Revered by the Jewish, Islamic and Christian faiths, St. Michael the Archangel, whose name in Hebrew means "Who is like God," is known as the warrior saint since it was he who defeated Satan and the other evil angels who defied God in the beginning. St. Michael's name is recorded in scripture four times: the first is in the Book of Daniel:
When he asks God to permit the Jews to return to Jerusalem, Gabriel says to Daniel: "The Angel of the kingdom of the Persians resisted me . . . and, behold Michael, one of the chief princes, came to help me . . . and none is my helper in all these things, but Michael your prince." [Daniel: 10-13]
And, in the Epistle of St. Jude, St. Michael fights over the body of Moses; he also guards the body of Eve according to Moses's revelations. Further, in Apocalypse 12:7, Michael the Archangel fights a tremendous battle in heaven and he "slays the dragon"; this fight recalls the battle in Heaven in the beginning.
From the scriptures, then, the prince of the angels, St. Michael the Archangel, plays four roles;
- He is the rescuer of God's people, the Jews in the Old Testament, and the Christians in the New Testament. As a result of this role, St. Michael became the patron saint of the Order of Knights of the Middle Ages.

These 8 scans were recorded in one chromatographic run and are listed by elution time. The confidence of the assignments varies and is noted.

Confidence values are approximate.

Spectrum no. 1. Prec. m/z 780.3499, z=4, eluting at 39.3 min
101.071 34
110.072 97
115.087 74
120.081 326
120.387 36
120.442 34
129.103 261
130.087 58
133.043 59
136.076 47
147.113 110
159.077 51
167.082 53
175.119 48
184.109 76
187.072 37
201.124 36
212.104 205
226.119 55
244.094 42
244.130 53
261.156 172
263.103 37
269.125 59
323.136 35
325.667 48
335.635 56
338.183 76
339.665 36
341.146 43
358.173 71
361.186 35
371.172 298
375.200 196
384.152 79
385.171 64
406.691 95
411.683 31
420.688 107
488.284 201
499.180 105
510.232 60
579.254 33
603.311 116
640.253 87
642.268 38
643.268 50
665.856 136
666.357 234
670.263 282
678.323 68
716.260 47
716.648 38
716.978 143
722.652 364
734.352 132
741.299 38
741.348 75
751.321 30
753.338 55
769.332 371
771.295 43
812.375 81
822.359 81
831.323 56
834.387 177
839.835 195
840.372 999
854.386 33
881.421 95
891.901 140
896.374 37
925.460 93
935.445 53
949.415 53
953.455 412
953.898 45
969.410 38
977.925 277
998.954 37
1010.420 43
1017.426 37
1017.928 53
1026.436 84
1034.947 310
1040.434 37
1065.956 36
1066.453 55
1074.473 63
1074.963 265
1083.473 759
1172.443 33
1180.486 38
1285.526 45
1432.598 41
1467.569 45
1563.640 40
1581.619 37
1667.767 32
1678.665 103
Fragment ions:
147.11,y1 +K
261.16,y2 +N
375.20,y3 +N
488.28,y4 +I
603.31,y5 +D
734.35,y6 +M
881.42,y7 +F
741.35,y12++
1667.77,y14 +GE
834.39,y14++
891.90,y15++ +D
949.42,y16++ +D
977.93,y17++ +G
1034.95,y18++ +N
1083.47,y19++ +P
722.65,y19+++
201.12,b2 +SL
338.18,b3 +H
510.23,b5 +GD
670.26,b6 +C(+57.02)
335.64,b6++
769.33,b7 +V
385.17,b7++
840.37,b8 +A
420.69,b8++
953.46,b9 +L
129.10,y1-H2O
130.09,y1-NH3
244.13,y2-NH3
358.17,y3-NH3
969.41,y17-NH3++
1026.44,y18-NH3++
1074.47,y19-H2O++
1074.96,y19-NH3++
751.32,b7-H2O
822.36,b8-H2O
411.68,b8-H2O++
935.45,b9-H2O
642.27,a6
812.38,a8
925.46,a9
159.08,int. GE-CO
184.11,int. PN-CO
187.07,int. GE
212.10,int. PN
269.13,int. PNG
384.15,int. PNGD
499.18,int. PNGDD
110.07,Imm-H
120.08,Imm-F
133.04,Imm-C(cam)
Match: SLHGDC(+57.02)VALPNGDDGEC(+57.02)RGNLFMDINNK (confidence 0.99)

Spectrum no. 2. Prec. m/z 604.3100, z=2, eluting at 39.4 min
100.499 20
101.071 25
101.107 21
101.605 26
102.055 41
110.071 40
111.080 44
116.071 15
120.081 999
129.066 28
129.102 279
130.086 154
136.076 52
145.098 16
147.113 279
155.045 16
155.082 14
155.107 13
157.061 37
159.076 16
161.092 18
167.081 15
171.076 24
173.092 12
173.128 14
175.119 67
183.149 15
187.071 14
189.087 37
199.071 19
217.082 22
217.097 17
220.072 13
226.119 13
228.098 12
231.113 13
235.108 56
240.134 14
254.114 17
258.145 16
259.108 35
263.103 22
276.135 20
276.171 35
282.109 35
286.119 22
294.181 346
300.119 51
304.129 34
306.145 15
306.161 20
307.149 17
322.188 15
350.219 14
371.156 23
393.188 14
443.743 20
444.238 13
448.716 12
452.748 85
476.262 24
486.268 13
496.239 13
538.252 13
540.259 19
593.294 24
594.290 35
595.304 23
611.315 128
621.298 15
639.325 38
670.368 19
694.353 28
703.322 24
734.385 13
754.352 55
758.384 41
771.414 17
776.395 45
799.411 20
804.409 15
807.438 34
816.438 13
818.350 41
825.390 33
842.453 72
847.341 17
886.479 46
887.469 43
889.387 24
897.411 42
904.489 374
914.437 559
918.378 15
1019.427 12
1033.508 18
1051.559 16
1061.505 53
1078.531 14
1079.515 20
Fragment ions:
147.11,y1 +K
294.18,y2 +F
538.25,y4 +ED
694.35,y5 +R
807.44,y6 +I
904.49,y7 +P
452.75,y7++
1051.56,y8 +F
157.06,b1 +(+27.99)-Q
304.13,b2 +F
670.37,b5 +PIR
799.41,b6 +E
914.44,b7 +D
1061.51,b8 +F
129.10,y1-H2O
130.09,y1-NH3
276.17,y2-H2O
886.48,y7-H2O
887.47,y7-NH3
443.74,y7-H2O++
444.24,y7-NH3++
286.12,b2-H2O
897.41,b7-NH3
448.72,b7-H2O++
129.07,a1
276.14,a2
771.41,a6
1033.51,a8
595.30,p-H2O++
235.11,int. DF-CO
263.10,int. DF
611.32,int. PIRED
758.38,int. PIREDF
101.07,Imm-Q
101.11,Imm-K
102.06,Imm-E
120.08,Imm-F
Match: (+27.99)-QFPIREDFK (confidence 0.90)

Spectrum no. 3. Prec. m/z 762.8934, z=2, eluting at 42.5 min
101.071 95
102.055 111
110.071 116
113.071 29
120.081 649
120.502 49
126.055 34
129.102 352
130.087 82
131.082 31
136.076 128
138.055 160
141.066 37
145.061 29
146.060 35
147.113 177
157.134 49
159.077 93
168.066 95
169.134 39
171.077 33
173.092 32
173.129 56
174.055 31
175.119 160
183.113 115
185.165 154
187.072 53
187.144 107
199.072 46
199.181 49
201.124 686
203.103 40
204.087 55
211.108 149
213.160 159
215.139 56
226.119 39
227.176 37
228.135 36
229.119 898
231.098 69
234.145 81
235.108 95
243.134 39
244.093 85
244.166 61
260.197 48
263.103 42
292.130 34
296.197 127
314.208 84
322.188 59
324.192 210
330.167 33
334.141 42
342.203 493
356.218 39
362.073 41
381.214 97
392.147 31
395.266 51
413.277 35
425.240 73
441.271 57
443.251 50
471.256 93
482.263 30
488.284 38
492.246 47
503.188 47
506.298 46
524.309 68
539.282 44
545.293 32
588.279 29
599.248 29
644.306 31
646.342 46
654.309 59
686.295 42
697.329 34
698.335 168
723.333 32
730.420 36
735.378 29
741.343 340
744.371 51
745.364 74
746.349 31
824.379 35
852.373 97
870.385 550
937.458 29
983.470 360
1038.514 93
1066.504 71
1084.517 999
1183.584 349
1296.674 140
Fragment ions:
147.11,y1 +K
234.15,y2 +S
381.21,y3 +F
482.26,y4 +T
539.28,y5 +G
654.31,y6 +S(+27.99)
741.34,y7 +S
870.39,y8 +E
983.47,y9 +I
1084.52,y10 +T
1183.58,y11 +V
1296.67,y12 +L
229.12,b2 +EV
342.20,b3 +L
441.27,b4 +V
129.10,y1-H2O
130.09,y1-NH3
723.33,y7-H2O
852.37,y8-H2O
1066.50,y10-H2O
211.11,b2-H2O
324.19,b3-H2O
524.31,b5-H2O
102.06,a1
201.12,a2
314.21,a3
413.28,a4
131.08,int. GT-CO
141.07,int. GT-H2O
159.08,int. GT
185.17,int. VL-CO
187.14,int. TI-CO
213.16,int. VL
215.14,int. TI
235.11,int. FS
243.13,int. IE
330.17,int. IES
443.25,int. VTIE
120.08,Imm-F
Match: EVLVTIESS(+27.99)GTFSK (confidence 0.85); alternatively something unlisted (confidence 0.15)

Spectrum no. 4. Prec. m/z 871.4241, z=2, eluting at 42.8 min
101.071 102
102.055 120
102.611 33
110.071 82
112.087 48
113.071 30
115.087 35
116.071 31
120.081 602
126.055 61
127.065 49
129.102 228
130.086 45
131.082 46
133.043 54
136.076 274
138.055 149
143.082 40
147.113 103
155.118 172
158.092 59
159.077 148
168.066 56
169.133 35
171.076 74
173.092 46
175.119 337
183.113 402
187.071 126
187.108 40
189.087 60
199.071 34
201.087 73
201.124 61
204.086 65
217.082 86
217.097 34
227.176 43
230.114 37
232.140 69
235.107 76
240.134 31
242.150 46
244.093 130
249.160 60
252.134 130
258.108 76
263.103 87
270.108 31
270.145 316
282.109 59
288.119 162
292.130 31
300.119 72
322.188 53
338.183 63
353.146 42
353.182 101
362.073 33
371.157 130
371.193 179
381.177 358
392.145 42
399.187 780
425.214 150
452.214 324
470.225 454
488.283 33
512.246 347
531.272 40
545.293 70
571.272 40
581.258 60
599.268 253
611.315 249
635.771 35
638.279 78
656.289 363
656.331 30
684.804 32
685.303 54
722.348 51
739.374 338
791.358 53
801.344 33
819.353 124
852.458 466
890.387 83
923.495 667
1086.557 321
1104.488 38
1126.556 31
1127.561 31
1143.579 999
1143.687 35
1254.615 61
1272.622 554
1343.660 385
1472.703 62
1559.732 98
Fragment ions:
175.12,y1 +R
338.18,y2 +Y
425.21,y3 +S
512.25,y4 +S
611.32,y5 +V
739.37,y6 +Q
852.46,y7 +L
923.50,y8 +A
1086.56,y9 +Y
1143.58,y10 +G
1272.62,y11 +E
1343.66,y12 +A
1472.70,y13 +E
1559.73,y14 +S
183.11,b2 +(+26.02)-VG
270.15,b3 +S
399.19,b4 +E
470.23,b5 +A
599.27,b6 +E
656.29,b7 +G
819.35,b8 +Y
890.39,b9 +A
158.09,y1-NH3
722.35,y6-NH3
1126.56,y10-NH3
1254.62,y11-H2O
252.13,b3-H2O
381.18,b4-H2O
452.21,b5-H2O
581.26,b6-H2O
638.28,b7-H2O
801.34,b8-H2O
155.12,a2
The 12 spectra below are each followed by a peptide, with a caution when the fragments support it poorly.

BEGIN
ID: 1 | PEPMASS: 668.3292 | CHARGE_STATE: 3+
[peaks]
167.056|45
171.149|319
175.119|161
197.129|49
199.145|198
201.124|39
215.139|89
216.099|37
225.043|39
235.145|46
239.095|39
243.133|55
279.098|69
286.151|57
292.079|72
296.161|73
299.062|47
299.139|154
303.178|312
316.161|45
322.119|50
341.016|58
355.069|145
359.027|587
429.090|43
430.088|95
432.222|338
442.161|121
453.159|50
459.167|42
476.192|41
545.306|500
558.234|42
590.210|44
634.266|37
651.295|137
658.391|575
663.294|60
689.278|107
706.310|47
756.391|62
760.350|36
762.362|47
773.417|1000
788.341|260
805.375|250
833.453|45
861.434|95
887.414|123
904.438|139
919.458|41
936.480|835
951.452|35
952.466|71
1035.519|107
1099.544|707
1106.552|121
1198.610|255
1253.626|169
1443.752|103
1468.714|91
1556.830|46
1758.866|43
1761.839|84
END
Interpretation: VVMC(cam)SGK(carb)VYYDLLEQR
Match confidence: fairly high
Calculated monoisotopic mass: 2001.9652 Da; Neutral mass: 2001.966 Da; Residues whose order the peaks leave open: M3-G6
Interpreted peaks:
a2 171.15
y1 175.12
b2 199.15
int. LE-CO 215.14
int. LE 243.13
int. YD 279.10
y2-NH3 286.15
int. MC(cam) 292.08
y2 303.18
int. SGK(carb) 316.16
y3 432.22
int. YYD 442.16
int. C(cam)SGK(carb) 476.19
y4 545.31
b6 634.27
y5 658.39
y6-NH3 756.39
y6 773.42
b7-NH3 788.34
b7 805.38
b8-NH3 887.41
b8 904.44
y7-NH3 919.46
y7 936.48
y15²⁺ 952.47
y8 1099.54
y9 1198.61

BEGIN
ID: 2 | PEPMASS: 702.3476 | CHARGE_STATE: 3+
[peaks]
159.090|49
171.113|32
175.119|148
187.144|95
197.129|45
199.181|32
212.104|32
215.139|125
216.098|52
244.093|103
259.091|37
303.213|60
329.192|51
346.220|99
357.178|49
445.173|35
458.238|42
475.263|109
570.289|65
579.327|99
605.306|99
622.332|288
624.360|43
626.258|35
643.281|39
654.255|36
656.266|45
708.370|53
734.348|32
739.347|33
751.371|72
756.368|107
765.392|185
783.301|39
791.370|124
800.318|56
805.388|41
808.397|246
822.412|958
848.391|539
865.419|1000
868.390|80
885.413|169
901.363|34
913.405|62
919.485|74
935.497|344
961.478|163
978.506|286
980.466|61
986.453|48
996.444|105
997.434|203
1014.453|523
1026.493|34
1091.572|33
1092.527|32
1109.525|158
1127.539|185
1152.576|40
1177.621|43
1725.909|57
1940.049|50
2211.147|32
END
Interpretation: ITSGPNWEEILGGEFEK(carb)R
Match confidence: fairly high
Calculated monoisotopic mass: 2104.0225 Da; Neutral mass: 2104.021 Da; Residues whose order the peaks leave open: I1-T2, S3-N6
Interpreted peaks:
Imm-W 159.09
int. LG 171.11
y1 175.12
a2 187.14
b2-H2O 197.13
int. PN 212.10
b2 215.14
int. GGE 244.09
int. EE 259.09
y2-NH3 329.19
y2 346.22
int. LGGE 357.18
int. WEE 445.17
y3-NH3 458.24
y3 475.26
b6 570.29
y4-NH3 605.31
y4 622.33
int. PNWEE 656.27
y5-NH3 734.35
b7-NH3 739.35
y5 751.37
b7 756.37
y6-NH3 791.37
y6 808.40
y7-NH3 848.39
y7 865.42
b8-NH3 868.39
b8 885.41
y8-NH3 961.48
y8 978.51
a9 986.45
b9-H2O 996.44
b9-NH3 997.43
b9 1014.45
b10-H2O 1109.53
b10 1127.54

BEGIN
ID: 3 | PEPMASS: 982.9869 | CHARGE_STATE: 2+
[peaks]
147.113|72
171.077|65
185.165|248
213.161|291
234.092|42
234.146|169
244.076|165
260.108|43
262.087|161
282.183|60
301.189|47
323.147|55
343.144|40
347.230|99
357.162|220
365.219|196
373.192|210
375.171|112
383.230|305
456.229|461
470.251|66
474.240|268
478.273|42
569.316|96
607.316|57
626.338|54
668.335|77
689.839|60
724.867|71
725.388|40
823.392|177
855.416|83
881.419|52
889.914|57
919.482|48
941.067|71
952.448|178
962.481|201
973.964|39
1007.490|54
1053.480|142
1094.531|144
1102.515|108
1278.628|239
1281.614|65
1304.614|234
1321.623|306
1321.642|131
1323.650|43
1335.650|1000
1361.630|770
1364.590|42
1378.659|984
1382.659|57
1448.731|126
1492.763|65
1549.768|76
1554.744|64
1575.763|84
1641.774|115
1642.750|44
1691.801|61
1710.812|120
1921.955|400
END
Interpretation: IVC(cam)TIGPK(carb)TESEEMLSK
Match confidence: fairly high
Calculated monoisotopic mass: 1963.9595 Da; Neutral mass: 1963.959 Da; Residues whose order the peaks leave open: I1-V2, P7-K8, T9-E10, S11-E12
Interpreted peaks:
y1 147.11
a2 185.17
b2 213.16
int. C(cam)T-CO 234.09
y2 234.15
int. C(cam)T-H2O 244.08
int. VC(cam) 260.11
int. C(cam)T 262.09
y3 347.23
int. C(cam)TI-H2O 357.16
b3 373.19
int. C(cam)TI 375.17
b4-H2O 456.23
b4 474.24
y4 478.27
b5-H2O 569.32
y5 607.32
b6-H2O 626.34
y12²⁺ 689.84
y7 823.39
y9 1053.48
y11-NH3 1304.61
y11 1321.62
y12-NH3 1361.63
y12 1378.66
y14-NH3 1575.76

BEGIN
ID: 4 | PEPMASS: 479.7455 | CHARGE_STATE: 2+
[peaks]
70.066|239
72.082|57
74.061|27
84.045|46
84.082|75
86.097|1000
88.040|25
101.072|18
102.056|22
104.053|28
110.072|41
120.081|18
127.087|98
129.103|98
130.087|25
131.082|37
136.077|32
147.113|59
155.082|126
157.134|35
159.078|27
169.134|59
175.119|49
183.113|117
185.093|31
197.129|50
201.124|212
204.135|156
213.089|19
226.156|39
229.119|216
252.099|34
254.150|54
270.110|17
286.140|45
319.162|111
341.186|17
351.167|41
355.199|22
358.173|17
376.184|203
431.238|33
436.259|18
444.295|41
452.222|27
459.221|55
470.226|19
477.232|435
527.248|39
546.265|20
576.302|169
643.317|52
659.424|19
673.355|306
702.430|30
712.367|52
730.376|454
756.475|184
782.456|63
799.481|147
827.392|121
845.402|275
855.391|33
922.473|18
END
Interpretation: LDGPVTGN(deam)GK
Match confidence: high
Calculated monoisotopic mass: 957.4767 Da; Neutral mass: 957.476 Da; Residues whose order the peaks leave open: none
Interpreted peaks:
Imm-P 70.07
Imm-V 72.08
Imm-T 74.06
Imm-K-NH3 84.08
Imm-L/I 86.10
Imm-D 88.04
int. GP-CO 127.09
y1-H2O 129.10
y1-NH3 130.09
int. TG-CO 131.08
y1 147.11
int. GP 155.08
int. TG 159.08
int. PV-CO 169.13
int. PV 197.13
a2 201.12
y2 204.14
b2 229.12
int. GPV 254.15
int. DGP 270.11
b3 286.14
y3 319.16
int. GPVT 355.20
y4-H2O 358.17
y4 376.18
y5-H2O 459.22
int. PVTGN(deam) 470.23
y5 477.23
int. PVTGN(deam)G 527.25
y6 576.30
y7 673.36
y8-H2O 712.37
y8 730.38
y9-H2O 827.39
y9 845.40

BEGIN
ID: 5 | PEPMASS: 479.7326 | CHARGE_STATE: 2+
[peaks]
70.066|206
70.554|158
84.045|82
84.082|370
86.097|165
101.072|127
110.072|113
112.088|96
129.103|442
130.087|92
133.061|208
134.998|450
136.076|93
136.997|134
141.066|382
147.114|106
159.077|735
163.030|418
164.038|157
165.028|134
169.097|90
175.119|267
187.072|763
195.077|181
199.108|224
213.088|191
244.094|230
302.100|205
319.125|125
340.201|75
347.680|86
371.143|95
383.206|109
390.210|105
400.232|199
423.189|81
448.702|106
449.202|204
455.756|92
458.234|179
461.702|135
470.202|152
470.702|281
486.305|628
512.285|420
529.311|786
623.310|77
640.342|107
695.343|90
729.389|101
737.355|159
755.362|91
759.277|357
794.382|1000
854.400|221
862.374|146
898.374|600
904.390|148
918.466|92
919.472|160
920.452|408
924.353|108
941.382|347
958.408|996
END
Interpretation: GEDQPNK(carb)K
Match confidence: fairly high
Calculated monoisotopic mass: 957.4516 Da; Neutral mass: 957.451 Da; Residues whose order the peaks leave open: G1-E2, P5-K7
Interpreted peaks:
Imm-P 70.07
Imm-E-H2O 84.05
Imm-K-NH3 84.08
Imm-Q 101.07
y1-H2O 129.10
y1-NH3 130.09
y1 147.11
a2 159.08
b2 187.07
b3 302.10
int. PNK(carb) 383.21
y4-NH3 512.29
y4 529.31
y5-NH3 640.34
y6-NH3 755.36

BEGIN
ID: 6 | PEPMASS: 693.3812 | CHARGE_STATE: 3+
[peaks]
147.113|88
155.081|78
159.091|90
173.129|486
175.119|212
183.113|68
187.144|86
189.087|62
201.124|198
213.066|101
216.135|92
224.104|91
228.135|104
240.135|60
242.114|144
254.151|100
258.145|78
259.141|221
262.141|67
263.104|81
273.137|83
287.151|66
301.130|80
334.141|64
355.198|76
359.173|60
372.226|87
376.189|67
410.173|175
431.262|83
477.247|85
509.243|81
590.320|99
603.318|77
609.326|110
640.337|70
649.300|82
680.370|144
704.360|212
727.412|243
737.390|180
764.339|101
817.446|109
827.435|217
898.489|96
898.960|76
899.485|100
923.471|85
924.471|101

- He is the rescuer of the souls of the faithful from the power of the devil in their hour of death.
- He fights against Satan.
- He brings men's souls to judgment upon their deaths.
At the ancient monastery on the isle known as Mount Saint Michel in France, St. Michael was to have appeared to the bishop, St. Aubert offering his protection if the bishop would build an abbey on the island. In addition to St. Michael's military role and role as guardian, he is also revered as a healer. In their devotion, the early Christians, whose tradition relates that
in the earliest ages [St. Michaesl] caused a medicinal spring to spout at Chairotopa near Colossea.
Patron of mariners and warriors alike, prince of the angels and healer of the sick, St. Micahel the Archangel is a most revered saint.